The former Arizona secretary of state says he has been “locked out” of the audit.
The face of the Arizona Senate’s “audit” of Maricopa County’s 2020 election results is stepping down, saying he’s been shut out of the process and that he won’t put a rubber stamp on a report whose underlying data he hasn’t seen.
Ken Bennett, who Arizona’s Republican Senate president picked as the legislature’s “liaison” to the privately-contracted audit, was barred from the audit site a few days ago after sharing some preliminary data with an outside group that’s tried to confirm the audit’s legitimacy.
“I cannot put a rubber stamp on a product that I am being locked out of its development,” Bennett told talk radio host James Harris Wednesday morning. Bennett said he’d be open to staying in the position, but things would have to change: “I’ve got to have access to the source data, and everything that will be the building blocks to that final report. I can’t just come in at the last minute and be asked to endorse something that I can’t be a part of really building the way it needs to be built.”
As Arizona’s former secretary of state, Bennett was the only prominent official in the audit with elections experience. The audit is being run by a contractor with no prior experience in the field, Cyber Ninjas, whose CEO has appeared in a conspiracy theory film about the last election and spouted wild theories on Twitter prior to being hired for the job.NewslettersGet TPM in your inbox, twice weekly.SUBSCRIBE
In an interview with Harris on Monday, Bennett raised concerns about a secondary recount of the ballots in the auditors’ possession, saying he wasn’t certain there were procedures in place to ensure independence from the first Cyber Ninjas recount. “I became very concerned that there would be this forced balancing going on,” Bennett said.
He also said that he hadn’t been shown confirmation that the audit had counted duplicate ballots correctly (election workers make duplicate ballots when the originals are damaged or illegible, such as from coffee stains). He also that audit workers told him they’d been instructed not to speak to him after he observed flaws in the tallying process.
In that Monday interview, Bennett said he was close to stepping down as the Senate’s liaison to the audit, citing his being barred from the audit venue as the tip of the iceberg. “I cannot be a part of a process that I am kept out of critical aspects along the way that make the audit legitimate,” Bennett said.
The interview provided a window into the behind-the-scenes turmoil that’s rocked the audit in recent weeks. Kelli Ward, the state party chair who pressured Maricopa County officials to stop counting ballots shortly after Election Day, sought unsuccessfully to steady the ship.
Senate President Karen Fann, who authorized the audit, told TPM in an email Monday that the ballots had been counted and that they would be returned to Maricopa County tomorrow.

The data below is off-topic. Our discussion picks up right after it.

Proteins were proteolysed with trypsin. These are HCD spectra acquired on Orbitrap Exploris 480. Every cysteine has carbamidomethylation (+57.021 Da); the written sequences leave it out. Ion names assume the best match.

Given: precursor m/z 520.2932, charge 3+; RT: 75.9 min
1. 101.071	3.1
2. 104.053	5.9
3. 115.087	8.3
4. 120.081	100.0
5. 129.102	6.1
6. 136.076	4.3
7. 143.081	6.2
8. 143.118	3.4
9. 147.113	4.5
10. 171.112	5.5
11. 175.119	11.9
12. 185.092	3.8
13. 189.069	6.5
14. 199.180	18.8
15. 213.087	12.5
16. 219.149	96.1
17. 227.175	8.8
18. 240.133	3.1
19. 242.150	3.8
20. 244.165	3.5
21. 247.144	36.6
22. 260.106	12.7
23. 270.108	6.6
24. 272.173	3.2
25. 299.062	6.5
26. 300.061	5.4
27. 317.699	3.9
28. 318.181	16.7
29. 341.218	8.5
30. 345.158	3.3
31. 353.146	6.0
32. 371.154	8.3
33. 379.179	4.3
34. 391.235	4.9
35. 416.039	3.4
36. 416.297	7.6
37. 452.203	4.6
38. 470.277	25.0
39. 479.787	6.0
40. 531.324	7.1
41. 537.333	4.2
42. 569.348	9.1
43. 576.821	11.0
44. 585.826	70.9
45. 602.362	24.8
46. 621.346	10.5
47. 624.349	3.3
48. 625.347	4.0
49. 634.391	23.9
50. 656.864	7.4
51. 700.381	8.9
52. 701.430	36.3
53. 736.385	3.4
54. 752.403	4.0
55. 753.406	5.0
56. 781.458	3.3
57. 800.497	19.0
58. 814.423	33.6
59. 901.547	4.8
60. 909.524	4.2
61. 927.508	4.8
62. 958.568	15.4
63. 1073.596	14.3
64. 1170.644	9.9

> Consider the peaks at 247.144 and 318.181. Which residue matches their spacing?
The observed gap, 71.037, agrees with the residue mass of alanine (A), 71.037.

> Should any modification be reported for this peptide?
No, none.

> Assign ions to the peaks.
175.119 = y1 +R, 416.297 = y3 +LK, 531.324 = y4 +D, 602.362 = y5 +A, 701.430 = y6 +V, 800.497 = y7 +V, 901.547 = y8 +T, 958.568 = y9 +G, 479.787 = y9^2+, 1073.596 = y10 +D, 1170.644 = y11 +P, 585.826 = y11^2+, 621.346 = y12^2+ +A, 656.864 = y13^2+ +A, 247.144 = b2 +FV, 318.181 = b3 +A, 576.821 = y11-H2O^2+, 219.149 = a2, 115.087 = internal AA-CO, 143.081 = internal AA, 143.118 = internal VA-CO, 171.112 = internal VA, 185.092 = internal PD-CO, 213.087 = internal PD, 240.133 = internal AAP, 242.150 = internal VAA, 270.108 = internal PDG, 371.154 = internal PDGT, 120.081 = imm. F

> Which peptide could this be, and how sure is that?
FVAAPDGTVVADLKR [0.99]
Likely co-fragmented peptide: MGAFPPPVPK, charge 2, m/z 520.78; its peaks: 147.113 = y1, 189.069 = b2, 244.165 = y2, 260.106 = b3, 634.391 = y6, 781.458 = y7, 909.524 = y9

“At this point, we do not need a senate liaison on site since all data gathered will now be taken to the auditors labs for analysis,” Fann wrote in an email.
She insisted that Bennett would be “part of this process” and have access to the “core audit data.”
“After the auditors have submitted their draft report, Ken will be part of this process as the authorized Senate liaison,” Fann said. “Ken and the entire Senate team will have full access to all the core audit data to verify their findings. The Senate contract with the auditor explicitly says all data and findings gathered from the entire audit is the property of the Arizona Senate.”
In a similar letter Tuesday, the Senate President said “Ken Bennett will be involved and a vital part of the draft and final reports to ensure their accuracy with his knowledge and contributions throughout the audit process.”
But Bennett said Wednesday morning that he was “surprised” by Fann’s letter.
“I do remain locked out of the audit, and as such, it’s impossible for me to really function as the liaison,” he said, adding: “Right now, I am the liaison in name only. I don’t know if that makes me a LINO, or what, but being locked out at this critical point, as her letter said, when the draft report will be worked on over the next few days and weeks, makes it impossible for me to be a true liaison for the Senate.”
“I’m afraid that what it will end up looking like is that after somebody drafts a draft report, that I’ll get a few hours or a day or something to review it before it is released to the world as the final report,” Bennett said.
Harris pressed for details: Was he stepping down as the Senate’s liaison?
“I am going to step down today,” Bennett responded, adding that he’d be releasing a statement later today.
“I cannot be locked out of a process that is at its most critical phase as far as producing the final report that’s going to the public,” he said later. “This is the audit of the people of Arizona, not the Senate’s audit, it’s the audit that belongs to the people of Arizona, and if I’m going to put my credibility on the line that it’s something that they can trust and believe in, I can’t be locked out at the last moment.”
Asked if the public would be able to trust the report, Bennett said “that depends” and said the final product could be thousands of pages long.
“We will be left to decide whether the report speaks for itself as to those issues you noted of integrity and transparency,” he said.